For a finer point, the game could have stood to borrow a cue from Tales of when it comes to commanding your team. If it took going into a menu for some finer control I would have been OK with that, but Ys 8 allows only full force attack or run away screaming to be set for the two party members you aren’t controlling, and they both must be on the same setting. I can’t set one member who’s taken a beating to avoid combat without also losing the other team member who’s still completely fighting fit.
“The different environments all feel different from each other, brought to life with a gorgeous colour pallet that recalls the breathtaking landscapes of Xenoblade,”
Of course, the only reason this all works is because the world of Ys 8 and the island is such a gorgeous and diverse place to explore. The different environments all feel different from each other, brought to life with a gorgeous colour pallet that recalls the breathtaking landscapes of Xenoblade, only this time with the hardware to back up that art direction. and of course, the series is renowned for its music, bringing every new area a certain swashbuckling, excited energy that suggests the hope of the castaways.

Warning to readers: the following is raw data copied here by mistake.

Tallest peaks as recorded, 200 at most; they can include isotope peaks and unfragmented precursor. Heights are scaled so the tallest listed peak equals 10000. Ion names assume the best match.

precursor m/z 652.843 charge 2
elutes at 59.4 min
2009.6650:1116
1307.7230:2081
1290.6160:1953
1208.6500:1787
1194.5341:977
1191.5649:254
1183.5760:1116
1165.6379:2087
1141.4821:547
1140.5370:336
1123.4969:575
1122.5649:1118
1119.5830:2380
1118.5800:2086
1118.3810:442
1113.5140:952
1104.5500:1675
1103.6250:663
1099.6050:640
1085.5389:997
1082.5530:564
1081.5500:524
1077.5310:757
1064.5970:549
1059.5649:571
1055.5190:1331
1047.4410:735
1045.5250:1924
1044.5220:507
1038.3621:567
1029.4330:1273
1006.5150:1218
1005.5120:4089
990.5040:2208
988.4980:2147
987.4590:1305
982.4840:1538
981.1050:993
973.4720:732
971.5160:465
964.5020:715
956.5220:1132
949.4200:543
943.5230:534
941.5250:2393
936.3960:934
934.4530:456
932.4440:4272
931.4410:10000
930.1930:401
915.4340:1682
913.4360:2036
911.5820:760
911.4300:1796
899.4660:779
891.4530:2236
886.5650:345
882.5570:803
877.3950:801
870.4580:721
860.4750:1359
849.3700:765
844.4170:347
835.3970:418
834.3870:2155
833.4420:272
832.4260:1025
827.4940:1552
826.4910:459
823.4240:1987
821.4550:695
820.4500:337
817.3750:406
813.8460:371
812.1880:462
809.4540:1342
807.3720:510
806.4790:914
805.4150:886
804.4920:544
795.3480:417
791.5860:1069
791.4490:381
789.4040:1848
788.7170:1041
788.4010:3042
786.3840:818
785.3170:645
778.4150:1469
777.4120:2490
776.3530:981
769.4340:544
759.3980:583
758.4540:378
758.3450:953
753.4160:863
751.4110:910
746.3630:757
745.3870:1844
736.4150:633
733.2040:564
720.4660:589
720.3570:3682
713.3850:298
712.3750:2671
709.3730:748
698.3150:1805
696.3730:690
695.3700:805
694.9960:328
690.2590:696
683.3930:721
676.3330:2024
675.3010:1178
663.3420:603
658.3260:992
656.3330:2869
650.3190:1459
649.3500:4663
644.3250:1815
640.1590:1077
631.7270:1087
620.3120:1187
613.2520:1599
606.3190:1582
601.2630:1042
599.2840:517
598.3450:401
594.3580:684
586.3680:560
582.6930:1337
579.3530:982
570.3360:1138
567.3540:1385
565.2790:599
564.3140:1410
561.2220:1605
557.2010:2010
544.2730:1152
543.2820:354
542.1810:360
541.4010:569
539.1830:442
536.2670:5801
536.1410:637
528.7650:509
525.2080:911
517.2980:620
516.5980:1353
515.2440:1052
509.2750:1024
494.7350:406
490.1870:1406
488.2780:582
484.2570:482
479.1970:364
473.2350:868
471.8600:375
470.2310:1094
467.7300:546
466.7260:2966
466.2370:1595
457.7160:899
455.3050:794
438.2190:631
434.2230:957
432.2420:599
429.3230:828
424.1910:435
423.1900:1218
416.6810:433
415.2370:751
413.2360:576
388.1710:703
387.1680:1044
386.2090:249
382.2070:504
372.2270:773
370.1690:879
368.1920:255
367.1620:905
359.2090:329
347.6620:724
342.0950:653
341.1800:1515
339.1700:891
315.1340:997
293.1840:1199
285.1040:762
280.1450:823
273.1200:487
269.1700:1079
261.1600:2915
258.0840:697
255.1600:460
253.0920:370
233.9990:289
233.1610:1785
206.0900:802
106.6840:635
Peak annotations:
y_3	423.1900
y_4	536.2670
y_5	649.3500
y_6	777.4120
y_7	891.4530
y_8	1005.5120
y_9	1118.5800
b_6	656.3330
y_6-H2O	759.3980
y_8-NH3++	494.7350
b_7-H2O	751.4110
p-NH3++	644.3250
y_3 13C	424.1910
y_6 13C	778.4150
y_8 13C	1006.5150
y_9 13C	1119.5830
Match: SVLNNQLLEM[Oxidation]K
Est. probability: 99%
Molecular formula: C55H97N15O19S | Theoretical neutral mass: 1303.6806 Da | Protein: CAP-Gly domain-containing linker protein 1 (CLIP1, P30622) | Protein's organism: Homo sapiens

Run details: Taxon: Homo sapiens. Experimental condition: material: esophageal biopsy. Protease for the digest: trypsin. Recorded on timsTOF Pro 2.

Some pervasive but ultimately only small problems aside, Ys VIII: Lacrimosa of Dana has a lot going for it. The uniqueness of the setting creates a natural and interesting scenario and problems to overcome, and some janky controls, stilted writing, and a subplot that falls flat can’t change that much at all. If you haven’t adventured with Adol, this is a great place to get lost with him.
This game was reviewed on PlayStation 4.
Deserted island is a unique and fantastic setting for an RPG, demanding interesting systems changes and allows a unique character focus to be baked right into the gameplay loop. Gorgeous setting with fantastic colour usage. OST is adventurous and enthralling.
Controls are mapped weird, and the writing is all over the place. Subplot gets in the way.
Lost in Blue meets Xenoblade is not a matchup I would have ever thought of, but it’s a solid one with a great foundation of fun combat, great premise, amazing music and nice story. The few problems it has are pervasive and distracting, but never enough to really turn you off. While it doesn’t have a volleyball character, I’d still recommend it to most any RPG fan.